Tahoe-Truckee Market Beat: The importance of estate planning
Benjamin Franklin once said, “… in this world nothing can be certain, except death and taxes.”
According to Wikipedia, the “death and taxes” phrase was in use before it was penned by Ben Franklin. Apparently, Daniel Defoe, in The Political History of the Devil, wrote back in 1726, “Things as certain as death and taxes, can be more firmly believed.” In 1716, in The Cobbler of Preston, Christopher Bullock wrote, “Tis impossible to be sure of anything but death and taxes.”
Since death and taxes are a certainty it makes sense to plan for them. If you don’t have the expertise to plan your estate by yourself, you should consult with a competent estate planning attorney. Your financial adviser should work with your legal and tax advisers like part of a team.
It’s very important to establish a sound estate plan and review it periodically. Most people should consider establishing a revocable living trust.
By having a trust, your estate does not have to go through the probate process, which happens if you only have a simple will. While it can be fairly expensive to establish a trust, it can also be expensive and time consuming to have to go through the probate process.
Estates that go through probate also become public information, so anyone can discover who your beneficiaries are and what assets they received from the estate. Sometimes unscrupulous people have been known to prey on young beneficiaries who recently inherited a substantial chunk of money.
Once a trust has been established, assets that you want placed in the trust must be titled in the name of your trust.
Think carefully before placing retirement accounts in your trust. If you wish to use a trust for your retirement funds, it may be better to set up a separate trust for those.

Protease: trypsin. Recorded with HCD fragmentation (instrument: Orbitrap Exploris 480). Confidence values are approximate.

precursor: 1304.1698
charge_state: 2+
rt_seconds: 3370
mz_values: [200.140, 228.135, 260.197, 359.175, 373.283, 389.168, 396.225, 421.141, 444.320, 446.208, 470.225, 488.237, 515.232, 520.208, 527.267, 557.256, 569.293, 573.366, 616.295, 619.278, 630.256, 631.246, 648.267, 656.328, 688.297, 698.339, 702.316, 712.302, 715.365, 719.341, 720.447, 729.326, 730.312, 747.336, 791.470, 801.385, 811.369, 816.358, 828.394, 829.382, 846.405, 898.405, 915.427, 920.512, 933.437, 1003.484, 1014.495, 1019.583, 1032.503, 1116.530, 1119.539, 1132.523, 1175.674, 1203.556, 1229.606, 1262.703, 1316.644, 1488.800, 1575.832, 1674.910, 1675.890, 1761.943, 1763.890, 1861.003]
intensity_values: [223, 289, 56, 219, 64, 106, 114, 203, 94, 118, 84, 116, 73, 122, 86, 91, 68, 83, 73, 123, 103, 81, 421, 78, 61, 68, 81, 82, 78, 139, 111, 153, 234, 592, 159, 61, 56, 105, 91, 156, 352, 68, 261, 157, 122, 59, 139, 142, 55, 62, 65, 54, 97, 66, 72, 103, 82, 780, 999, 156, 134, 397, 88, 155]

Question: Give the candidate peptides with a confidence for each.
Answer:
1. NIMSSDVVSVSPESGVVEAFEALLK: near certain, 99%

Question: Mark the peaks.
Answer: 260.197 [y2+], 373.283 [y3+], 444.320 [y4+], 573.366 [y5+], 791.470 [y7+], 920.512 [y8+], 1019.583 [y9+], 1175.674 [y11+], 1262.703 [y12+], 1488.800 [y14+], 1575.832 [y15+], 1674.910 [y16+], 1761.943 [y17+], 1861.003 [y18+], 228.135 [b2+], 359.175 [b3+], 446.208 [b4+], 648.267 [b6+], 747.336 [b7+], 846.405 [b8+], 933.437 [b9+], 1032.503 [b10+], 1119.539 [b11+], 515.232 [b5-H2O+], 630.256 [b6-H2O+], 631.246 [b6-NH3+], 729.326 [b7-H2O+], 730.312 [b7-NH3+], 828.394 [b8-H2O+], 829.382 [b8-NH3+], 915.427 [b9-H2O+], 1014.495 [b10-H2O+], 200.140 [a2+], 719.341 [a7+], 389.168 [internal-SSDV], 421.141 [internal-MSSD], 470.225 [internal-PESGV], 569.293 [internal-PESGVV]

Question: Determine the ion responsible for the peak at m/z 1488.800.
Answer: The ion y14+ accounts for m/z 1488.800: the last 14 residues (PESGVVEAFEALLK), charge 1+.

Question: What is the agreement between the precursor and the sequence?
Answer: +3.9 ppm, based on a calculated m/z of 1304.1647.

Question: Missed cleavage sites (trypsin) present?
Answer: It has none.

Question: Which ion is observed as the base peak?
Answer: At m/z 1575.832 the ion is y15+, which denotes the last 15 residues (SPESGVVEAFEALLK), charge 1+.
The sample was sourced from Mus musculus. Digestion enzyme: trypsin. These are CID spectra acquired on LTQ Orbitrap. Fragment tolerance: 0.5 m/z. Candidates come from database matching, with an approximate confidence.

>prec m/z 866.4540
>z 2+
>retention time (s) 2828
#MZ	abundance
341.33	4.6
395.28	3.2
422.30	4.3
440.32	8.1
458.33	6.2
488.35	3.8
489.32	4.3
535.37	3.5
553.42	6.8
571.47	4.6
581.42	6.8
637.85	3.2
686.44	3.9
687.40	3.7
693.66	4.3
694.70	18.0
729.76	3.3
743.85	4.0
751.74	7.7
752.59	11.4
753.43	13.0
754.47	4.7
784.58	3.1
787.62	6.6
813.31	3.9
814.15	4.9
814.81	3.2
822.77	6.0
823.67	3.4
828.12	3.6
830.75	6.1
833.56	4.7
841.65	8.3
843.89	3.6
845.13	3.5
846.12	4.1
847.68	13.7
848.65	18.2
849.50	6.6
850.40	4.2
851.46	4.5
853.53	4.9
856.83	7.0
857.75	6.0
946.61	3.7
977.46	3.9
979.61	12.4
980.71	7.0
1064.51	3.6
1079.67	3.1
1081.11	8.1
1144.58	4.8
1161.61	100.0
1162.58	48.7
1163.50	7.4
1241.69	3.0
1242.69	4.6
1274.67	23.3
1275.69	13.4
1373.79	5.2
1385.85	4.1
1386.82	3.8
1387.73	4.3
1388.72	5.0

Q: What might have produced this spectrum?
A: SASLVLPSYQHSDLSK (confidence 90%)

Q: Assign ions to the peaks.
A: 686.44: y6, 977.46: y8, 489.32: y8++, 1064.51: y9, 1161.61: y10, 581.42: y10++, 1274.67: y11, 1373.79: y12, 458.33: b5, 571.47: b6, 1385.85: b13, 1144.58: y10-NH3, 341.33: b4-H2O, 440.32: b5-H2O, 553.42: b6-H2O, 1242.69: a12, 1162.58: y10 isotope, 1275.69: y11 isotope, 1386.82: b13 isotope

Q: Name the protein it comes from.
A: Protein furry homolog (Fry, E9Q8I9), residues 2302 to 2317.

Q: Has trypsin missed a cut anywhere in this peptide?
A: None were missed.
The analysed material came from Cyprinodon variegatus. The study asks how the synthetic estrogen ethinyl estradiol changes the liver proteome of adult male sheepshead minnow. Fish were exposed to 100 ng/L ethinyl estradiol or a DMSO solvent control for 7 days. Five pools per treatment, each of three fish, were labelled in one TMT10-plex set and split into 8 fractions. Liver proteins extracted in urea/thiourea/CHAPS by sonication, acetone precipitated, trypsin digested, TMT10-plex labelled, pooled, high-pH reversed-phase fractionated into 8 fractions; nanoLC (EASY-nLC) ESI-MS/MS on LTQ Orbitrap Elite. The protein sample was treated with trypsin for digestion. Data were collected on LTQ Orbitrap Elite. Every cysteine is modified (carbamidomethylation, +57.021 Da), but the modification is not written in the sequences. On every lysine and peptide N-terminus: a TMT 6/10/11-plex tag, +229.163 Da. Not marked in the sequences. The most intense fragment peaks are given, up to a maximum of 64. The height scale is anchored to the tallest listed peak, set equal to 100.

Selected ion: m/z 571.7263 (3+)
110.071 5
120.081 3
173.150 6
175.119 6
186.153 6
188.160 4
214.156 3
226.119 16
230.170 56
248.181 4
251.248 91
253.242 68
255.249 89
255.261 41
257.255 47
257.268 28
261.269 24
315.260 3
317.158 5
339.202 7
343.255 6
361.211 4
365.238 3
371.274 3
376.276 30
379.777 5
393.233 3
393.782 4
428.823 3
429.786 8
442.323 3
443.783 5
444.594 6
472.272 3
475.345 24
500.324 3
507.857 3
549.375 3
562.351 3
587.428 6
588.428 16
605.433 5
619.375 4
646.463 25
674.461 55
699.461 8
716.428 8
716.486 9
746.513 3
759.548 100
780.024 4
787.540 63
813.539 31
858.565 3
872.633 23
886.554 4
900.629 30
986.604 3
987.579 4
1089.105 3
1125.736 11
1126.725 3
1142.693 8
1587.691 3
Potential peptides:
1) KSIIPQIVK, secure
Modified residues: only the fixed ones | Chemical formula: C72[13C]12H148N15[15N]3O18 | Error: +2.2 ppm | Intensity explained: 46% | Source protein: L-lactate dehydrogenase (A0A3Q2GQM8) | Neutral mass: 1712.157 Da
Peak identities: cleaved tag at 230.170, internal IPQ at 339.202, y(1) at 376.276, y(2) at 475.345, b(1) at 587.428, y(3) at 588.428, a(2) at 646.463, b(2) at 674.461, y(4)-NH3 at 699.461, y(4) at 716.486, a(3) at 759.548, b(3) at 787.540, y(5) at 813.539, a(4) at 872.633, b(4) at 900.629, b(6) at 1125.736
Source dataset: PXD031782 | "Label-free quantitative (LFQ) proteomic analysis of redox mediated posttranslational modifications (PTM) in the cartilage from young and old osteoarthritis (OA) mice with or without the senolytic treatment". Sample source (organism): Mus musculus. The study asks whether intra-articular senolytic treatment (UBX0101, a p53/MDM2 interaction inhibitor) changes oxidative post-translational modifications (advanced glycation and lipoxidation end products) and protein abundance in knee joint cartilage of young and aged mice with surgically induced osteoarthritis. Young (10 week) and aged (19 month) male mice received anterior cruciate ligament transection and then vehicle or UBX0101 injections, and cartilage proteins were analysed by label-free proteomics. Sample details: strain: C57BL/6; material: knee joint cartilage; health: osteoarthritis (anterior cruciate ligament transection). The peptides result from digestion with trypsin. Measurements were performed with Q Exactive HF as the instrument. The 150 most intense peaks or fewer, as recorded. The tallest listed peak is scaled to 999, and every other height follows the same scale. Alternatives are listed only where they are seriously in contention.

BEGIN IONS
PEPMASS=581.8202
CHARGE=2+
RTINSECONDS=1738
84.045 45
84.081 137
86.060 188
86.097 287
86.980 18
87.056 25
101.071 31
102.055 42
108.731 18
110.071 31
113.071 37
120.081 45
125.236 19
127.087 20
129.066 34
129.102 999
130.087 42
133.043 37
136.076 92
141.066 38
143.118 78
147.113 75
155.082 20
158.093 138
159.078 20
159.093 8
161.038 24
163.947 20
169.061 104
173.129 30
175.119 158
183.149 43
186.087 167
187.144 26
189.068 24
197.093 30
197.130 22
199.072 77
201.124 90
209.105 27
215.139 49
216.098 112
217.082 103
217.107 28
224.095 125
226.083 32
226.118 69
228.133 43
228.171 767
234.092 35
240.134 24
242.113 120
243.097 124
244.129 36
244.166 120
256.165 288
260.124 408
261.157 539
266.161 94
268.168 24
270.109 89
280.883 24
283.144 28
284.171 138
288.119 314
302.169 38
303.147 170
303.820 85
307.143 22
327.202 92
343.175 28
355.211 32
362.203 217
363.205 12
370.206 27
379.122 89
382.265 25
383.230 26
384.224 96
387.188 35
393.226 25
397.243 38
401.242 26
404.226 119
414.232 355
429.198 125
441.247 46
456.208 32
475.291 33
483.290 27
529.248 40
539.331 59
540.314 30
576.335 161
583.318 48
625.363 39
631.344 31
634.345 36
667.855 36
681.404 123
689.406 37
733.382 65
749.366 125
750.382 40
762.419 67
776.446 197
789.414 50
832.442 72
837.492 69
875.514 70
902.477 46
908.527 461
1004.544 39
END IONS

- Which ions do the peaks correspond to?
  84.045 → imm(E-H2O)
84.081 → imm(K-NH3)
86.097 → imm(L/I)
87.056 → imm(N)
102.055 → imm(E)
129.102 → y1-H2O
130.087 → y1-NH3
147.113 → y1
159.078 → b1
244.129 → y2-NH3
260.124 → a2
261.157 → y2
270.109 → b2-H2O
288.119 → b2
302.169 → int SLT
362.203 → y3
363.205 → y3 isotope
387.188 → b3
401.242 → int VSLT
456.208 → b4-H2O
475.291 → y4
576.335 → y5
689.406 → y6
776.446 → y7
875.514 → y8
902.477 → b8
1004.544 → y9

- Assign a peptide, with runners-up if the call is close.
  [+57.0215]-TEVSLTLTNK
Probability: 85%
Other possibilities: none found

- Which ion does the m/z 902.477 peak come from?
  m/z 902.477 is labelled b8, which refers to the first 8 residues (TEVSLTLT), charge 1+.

Retirement accounts can pass to your beneficiaries easily and are afforded some asset protection by both federal and state laws. The limit of creditor protection for qualified retirement accounts varies from state to state.
One advantage to using a trust for your retirement accounts is to control the funds after your death if you’re concerned about a beneficiary spending too much.
You should also consider how your non retirement accounts are titled. They can be held as community property, joint tenancy, payable on death or transfer on death. Estate planning is a very important part of your overall financial plan.
Kenneth Roberts is a Truckee-based Registered Investment Advisor. Information is at his blog at http://www.sellacalloption.com or 775-657-8065. The mention of securities should not be considered an offer to sell or solicitation to buy investments mentioned. Consult your investment professional to understand the risks and/or how the purchase or sale of these investments may be implemented to meet your investment goals. Past performance is no guarantee of future results.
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